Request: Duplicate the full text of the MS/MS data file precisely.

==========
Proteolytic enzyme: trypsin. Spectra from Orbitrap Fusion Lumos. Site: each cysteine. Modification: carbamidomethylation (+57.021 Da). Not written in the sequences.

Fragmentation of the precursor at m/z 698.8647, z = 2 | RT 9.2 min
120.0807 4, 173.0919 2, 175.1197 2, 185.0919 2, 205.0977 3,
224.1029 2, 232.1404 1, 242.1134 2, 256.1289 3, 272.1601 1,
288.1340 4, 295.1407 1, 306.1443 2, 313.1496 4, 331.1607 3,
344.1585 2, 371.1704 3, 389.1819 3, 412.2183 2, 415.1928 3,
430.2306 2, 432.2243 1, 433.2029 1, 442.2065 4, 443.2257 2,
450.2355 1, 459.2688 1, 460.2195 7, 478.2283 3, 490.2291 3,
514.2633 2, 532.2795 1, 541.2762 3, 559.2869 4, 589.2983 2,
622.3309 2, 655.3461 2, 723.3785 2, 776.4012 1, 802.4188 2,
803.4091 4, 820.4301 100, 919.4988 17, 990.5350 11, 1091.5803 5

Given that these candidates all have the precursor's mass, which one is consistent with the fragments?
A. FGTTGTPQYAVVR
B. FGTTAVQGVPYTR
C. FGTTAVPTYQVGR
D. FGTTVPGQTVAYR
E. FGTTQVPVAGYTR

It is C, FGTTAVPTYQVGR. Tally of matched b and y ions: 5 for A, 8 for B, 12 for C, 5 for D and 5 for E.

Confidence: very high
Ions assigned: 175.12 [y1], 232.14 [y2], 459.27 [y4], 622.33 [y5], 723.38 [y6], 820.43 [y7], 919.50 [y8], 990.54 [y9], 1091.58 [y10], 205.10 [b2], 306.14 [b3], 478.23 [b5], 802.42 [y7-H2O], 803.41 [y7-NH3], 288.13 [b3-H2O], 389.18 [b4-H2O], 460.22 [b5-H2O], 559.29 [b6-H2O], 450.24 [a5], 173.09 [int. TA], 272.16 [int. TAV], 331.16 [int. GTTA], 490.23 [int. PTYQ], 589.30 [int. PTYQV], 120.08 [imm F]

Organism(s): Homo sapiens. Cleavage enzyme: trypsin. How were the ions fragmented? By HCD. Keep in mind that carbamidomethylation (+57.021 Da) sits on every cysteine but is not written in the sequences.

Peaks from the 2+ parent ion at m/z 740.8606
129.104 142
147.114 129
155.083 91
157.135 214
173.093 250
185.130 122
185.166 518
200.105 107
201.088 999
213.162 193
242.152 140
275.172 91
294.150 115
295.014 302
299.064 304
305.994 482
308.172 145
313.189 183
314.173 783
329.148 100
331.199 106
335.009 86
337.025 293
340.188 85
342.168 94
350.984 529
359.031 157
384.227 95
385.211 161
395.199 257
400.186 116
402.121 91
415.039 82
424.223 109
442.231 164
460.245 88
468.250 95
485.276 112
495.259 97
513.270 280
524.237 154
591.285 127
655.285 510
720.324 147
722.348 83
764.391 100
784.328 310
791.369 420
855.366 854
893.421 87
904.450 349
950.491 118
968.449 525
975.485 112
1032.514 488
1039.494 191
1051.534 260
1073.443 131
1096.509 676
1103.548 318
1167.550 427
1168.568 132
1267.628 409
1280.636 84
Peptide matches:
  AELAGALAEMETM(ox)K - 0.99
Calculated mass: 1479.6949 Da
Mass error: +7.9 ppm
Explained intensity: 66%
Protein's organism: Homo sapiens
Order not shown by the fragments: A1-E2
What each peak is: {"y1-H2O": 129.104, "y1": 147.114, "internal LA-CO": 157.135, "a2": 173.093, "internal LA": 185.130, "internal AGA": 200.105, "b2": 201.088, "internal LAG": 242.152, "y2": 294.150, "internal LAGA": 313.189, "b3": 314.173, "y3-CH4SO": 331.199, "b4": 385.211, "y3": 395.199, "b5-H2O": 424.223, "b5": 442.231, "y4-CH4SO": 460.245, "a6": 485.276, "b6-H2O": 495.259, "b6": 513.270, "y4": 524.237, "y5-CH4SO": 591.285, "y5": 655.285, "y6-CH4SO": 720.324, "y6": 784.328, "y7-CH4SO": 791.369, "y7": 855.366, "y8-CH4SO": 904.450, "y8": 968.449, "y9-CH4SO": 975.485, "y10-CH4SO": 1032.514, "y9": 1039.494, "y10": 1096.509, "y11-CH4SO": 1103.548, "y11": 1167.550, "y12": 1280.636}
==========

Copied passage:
Proteolytic enzyme: trypsin. Spectra from Orbitrap Fusion Lumos. Site: each cysteine. Modification: carbamidomethylation (+57.021 Da). Not written in the sequences.

Fragmentation of the precursor at m/z 698.8647, z = 2 | RT 9.2 min
120.0807 4, 173.0919 2, 175.1197 2, 185.0919 2, 205.0977 3,
224.1029 2, 232.1404 1, 242.1134 2, 256.1289 3, 272.1601 1,
288.1340 4, 295.1407 1, 306.1443 2, 313.1496 4, 331.1607 3,
344.1585 2, 371.1704 3, 389.1819 3, 412.2183 2, 415.1928 3,
430.2306 2, 432.2243 1, 433.2029 1, 442.2065 4, 443.2257 2,
450.2355 1, 459.2688 1, 460.2195 7, 478.2283 3, 490.2291 3,
514.2633 2, 532.2795 1, 541.2762 3, 559.2869 4, 589.2983 2,
622.3309 2, 655.3461 2, 723.3785 2, 776.4012 1, 802.4188 2,
803.4091 4, 820.4301 100, 919.4988 17, 990.5350 11, 1091.5803 5

Given that these candidates all have the precursor's mass, which one is consistent with the fragments?
A. FGTTGTPQYAVVR
B. FGTTAVQGVPYTR
C. FGTTAVPTYQVGR
D. FGTTVPGQTVAYR
E. FGTTQVPVAGYTR

It is C, FGTTAVPTYQVGR. Tally of matched b and y ions: 5 for A, 8 for B, 12 for C, 5 for D and 5 for E.

Confidence: very high
Ions assigned: 175.12 [y1], 232.14 [y2], 459.27 [y4], 622.33 [y5], 723.38 [y6], 820.43 [y7], 919.50 [y8], 990.54 [y9], 1091.58 [y10], 205.10 [b2], 306.14 [b3], 478.23 [b5], 802.42 [y7-H2O], 803.41 [y7-NH3], 288.13 [b3-H2O], 389.18 [b4-H2O], 460.22 [b5-H2O], 559.29 [b6-H2O], 450.24 [a5], 173.09 [int. TA], 272.16 [int. TAV], 331.16 [int. GTTA], 490.23 [int. PTYQ], 589.30 [int. PTYQV], 120.08 [imm F]

Organism(s): Homo sapiens. Cleavage enzyme: trypsin. How were the ions fragmented? By HCD. Keep in mind that carbamidomethylation (+57.021 Da) sits on every cysteine but is not written in the sequences.

Peaks from the 2+ parent ion at m/z 740.8606
129.104 142
147.114 129
155.083 91
157.135 214
173.093 250
185.130 122
185.166 518
200.105 107
201.088 999
213.162 193
242.152 140
275.172 91
294.150 115
295.014 302
299.064 304
305.994 482
308.172 145
313.189 183
314.173 783
329.148 100
331.199 106
335.009 86
337.025 293
340.188 85
342.168 94
350.984 529
359.031 157
384.227 95
385.211 161
395.199 257
400.186 116
402.121 91
415.039 82
424.223 109
442.231 164
460.245 88
468.250 95
485.276 112
495.259 97
513.270 280
524.237 154
591.285 127
655.285 510
720.324 147
722.348 83
764.391 100
784.328 310
791.369 420
855.366 854
893.421 87
904.450 349
950.491 118
968.449 525
975.485 112
1032.514 488
1039.494 191
1051.534 260
1073.443 131
1096.509 676
1103.548 318
1167.550 427
1168.568 132
1267.628 409
1280.636 84
Peptide matches:
  AELAGALAEMETM(ox)K - 0.99
Calculated mass: 1479.6949 Da
Mass error: +7.9 ppm
Explained intensity: 66%
Protein's organism: Homo sapiens
Order not shown by the fragments: A1-E2
What each peak is: {"y1-H2O": 129.104, "y1": 147.114, "internal LA-CO": 157.135, "a2": 173.093, "internal LA": 185.130, "internal AGA": 200.105, "b2": 201.088, "internal LAG": 242.152, "y2": 294.150, "internal LAGA": 313.189, "b3": 314.173, "y3-CH4SO": 331.199, "b4": 385.211, "y3": 395.199, "b5-H2O": 424.223, "b5": 442.231, "y4-CH4SO": 460.245, "a6": 485.276, "b6-H2O": 495.259, "b6": 513.270, "y4": 524.237, "y5-CH4SO": 591.285, "y5": 655.285, "y6-CH4SO": 720.324, "y6": 784.328, "y7-CH4SO": 791.369, "y7": 855.366, "y8-CH4SO": 904.450, "y8": 968.449, "y9-CH4SO": 975.485, "y10-CH4SO": 1032.514, "y9": 1039.494, "y10": 1096.509, "y11-CH4SO": 1103.548, "y11": 1167.550, "y12": 1280.636}